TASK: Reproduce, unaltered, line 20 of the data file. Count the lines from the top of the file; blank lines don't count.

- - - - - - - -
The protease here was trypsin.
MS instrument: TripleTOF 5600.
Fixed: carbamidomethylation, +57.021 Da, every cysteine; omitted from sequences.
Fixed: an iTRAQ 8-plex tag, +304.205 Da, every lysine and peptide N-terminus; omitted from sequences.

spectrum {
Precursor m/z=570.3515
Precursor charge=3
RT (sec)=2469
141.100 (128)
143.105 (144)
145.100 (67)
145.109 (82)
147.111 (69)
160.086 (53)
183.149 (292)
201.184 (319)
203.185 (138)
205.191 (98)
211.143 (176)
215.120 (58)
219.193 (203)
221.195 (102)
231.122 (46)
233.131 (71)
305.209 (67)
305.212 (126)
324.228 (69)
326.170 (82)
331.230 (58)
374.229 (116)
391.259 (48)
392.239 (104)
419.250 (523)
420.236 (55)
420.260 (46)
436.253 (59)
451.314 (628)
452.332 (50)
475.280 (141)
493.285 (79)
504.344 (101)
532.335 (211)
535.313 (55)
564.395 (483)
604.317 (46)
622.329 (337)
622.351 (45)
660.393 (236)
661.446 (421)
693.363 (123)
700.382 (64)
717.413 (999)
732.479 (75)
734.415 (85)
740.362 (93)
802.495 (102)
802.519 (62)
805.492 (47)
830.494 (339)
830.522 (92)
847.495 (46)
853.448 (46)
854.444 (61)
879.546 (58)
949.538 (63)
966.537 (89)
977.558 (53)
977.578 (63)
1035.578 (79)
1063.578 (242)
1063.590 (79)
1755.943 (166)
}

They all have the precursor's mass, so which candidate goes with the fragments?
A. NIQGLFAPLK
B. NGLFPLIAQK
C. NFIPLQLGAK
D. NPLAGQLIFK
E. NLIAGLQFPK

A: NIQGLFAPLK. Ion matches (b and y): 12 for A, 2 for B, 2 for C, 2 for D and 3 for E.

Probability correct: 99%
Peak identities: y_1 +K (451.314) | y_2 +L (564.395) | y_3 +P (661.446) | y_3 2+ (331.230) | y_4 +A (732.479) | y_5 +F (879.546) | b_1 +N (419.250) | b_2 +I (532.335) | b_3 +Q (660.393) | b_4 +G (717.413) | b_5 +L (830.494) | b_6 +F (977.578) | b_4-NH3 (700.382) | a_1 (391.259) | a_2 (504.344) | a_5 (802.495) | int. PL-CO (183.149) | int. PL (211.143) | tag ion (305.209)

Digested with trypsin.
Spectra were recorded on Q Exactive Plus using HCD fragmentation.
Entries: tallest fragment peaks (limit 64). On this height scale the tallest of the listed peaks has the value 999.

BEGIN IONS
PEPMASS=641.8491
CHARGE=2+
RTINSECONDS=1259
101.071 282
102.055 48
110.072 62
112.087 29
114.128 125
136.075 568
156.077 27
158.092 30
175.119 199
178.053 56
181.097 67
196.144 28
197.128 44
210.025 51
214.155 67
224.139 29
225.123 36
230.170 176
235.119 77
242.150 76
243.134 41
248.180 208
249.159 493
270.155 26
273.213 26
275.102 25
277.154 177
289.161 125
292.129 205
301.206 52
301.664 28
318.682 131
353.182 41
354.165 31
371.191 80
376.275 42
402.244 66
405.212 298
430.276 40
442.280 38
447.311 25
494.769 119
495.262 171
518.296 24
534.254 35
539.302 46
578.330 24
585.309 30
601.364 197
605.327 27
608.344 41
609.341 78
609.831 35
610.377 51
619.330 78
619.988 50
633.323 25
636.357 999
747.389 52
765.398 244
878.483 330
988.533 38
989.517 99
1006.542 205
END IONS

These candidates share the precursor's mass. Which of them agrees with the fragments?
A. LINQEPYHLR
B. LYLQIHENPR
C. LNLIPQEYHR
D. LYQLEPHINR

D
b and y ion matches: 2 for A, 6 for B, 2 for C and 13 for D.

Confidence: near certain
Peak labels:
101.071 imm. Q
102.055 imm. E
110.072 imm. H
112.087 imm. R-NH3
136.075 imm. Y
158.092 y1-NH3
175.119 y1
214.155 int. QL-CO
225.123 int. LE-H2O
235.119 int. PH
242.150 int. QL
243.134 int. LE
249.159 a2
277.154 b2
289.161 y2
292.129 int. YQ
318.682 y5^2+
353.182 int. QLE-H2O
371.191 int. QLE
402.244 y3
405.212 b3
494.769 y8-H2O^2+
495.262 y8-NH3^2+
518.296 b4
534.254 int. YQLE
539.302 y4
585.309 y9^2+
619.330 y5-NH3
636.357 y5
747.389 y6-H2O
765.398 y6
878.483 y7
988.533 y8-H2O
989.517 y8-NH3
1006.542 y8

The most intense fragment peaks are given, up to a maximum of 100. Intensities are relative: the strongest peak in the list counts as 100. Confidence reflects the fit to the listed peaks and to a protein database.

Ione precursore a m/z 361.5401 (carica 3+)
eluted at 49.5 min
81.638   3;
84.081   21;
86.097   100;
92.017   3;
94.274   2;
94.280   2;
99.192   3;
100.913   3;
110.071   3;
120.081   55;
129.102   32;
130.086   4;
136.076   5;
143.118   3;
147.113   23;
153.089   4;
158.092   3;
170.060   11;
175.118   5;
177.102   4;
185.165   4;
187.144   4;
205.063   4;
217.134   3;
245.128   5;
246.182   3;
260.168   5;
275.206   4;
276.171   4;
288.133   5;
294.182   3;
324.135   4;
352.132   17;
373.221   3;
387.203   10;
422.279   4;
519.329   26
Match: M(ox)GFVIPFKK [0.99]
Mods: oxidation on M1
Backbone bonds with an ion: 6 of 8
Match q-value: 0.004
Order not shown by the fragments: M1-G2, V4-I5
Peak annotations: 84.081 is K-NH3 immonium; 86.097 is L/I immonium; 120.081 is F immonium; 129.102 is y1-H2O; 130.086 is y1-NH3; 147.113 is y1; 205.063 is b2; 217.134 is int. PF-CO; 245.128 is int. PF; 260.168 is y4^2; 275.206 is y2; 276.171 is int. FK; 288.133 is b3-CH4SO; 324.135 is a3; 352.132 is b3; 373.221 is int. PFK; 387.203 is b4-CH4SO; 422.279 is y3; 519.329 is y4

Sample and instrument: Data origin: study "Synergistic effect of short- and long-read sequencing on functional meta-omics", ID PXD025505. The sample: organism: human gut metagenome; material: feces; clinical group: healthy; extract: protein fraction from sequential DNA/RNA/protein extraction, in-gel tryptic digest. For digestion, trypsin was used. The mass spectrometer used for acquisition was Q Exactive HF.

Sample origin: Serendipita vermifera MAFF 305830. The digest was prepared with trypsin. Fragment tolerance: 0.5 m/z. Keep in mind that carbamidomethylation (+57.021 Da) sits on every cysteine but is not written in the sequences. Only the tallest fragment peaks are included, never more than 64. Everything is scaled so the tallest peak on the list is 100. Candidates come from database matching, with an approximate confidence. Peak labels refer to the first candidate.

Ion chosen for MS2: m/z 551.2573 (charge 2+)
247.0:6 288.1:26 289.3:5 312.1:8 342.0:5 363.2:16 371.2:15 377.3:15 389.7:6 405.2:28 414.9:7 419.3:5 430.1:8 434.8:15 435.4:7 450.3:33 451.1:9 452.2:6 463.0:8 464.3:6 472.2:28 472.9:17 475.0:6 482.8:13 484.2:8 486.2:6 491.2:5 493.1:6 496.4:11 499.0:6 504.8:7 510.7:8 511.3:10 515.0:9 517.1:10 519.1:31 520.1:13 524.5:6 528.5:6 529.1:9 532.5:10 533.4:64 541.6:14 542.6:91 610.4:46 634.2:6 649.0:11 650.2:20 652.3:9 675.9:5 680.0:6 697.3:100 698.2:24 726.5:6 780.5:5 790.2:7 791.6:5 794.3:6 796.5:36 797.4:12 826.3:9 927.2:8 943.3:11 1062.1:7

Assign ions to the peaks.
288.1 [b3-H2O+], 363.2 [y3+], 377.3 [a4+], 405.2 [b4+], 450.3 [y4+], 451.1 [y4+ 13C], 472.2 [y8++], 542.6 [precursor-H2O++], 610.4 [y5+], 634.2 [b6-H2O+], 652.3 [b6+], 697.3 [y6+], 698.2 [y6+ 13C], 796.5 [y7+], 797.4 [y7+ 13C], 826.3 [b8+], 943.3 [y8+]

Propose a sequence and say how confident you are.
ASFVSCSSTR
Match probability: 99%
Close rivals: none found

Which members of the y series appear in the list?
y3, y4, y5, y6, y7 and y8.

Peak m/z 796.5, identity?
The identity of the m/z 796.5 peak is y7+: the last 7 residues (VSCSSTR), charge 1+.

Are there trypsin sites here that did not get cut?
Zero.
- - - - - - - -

215.120 (58)